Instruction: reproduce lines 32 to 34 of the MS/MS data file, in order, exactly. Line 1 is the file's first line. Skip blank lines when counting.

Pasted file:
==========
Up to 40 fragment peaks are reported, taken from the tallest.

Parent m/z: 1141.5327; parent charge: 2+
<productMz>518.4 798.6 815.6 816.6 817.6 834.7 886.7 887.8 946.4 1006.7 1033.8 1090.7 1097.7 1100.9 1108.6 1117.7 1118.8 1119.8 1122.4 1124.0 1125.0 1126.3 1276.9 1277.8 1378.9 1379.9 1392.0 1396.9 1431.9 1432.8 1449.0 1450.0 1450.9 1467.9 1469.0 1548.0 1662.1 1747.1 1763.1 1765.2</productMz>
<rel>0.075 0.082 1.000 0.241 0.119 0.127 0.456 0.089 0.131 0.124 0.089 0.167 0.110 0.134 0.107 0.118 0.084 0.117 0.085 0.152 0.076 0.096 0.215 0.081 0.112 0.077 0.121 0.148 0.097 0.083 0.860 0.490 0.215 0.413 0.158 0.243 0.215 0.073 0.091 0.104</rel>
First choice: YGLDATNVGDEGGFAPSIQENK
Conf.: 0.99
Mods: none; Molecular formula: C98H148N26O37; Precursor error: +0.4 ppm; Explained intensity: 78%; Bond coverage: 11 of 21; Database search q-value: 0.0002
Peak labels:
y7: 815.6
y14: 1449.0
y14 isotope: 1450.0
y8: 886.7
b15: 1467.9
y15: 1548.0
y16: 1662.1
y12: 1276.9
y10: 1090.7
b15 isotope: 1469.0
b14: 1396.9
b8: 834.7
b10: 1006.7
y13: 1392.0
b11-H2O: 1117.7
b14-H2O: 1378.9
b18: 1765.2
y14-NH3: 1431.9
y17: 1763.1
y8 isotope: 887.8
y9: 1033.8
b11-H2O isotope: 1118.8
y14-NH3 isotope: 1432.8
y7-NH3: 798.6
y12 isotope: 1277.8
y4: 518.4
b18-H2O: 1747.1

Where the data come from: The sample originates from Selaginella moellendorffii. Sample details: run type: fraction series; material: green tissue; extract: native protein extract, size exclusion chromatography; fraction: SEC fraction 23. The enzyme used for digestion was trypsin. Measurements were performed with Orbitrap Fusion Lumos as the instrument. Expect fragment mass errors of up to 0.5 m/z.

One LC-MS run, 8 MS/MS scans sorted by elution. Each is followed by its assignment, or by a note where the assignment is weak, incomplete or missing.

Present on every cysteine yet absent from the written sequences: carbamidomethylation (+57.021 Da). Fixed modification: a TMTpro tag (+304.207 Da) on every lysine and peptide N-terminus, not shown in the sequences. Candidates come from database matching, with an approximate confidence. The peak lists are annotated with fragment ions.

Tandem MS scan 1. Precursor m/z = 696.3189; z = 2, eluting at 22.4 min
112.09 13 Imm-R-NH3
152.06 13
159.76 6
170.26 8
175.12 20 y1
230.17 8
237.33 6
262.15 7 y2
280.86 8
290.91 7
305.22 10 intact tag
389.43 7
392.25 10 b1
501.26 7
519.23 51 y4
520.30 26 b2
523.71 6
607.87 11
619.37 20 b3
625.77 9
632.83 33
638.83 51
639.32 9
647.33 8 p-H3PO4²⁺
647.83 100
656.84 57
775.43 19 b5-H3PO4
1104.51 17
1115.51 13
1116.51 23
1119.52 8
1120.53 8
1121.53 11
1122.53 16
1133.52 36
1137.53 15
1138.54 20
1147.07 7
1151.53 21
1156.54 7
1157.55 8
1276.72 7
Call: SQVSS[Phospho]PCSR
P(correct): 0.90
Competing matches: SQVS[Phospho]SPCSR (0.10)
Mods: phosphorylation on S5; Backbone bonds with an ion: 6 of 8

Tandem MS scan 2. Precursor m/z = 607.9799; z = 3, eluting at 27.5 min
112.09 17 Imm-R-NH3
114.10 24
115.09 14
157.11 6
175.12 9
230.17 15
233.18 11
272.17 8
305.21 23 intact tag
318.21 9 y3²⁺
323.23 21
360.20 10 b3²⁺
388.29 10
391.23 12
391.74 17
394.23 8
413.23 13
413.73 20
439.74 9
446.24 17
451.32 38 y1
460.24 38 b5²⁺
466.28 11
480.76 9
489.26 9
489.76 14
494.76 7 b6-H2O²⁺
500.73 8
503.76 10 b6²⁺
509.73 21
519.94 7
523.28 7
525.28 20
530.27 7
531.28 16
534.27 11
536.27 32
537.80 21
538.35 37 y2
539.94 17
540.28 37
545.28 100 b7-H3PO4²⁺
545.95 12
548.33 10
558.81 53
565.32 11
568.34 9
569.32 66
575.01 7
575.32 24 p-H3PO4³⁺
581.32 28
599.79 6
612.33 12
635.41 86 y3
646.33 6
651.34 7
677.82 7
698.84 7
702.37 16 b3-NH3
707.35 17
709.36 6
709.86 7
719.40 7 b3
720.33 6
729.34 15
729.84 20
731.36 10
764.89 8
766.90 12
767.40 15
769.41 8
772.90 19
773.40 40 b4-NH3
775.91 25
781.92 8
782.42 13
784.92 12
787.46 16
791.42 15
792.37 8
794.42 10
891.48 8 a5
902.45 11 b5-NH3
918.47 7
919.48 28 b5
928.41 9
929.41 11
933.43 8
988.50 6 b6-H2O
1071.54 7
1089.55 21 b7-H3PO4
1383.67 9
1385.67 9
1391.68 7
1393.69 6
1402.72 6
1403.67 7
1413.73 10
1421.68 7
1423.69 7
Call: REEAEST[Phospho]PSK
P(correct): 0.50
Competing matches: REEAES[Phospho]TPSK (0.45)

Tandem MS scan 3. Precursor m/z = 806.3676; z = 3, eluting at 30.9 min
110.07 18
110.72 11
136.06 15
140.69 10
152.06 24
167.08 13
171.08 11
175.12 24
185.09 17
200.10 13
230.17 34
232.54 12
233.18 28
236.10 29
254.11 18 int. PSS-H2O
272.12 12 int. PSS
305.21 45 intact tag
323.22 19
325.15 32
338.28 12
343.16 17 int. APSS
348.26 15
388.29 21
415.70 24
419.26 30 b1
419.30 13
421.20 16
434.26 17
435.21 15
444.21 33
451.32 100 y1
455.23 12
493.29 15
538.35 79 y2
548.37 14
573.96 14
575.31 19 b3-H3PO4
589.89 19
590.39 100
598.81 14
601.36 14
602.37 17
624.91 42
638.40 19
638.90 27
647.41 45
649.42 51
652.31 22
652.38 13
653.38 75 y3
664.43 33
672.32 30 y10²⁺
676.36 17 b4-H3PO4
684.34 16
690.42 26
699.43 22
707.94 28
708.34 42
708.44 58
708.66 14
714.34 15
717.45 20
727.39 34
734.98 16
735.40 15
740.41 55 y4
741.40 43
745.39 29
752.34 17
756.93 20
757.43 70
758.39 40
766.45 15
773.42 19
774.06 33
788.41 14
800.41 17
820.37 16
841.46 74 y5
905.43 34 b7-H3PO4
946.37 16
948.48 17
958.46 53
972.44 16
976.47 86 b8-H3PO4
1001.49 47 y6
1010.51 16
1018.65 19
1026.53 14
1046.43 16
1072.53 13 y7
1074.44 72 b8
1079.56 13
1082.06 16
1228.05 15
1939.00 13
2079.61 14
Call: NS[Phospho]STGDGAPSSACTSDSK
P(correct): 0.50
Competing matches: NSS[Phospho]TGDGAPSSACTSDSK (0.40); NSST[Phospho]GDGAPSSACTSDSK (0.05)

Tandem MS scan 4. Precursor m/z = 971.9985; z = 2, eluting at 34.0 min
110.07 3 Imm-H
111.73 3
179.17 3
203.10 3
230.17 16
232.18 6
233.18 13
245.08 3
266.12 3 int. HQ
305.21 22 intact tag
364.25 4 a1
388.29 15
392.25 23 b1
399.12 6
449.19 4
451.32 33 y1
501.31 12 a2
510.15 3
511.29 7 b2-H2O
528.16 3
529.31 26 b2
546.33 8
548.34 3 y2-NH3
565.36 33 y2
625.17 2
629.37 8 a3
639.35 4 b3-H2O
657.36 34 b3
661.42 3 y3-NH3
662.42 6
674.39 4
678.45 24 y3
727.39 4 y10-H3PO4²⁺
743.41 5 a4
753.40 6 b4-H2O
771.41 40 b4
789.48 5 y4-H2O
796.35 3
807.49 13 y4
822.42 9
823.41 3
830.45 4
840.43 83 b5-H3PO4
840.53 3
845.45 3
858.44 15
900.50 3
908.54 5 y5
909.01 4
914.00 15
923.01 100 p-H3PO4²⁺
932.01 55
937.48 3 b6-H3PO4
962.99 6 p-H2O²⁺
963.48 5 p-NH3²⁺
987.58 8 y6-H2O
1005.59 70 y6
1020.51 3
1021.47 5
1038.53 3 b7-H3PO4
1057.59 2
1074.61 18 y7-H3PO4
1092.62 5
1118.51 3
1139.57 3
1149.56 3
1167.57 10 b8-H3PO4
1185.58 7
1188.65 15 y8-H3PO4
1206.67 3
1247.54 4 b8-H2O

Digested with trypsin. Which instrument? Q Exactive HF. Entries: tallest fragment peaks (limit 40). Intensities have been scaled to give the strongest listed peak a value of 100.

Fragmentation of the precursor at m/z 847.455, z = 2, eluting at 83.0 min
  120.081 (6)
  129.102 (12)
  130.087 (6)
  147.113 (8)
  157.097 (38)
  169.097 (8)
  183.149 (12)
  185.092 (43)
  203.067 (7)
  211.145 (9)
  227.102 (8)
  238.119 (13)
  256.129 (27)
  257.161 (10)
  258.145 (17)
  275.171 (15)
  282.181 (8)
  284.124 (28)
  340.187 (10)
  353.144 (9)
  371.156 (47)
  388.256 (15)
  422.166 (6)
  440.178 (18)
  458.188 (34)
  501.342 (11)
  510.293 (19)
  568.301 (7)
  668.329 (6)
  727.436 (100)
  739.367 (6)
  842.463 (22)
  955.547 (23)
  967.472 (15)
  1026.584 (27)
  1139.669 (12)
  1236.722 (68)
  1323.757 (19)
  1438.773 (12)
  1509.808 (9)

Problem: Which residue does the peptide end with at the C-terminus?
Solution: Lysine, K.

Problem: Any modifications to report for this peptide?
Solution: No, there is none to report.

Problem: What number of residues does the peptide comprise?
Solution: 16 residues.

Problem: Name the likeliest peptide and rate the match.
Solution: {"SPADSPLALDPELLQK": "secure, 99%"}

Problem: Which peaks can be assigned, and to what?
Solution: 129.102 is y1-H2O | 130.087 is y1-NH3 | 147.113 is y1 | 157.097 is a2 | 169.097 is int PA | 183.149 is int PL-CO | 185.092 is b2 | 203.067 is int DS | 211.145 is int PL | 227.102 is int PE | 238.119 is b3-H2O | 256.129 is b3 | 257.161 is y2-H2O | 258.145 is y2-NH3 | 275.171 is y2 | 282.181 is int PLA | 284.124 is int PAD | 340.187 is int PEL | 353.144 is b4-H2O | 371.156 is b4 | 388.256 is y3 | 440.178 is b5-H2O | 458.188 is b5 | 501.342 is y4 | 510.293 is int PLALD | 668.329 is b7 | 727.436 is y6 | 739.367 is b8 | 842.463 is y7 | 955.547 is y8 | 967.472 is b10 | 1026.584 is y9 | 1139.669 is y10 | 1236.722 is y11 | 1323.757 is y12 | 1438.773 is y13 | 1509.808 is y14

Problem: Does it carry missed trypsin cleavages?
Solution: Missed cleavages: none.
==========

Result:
y7-NH3: 798.6
y12 isotope: 1277.8
y4: 518.4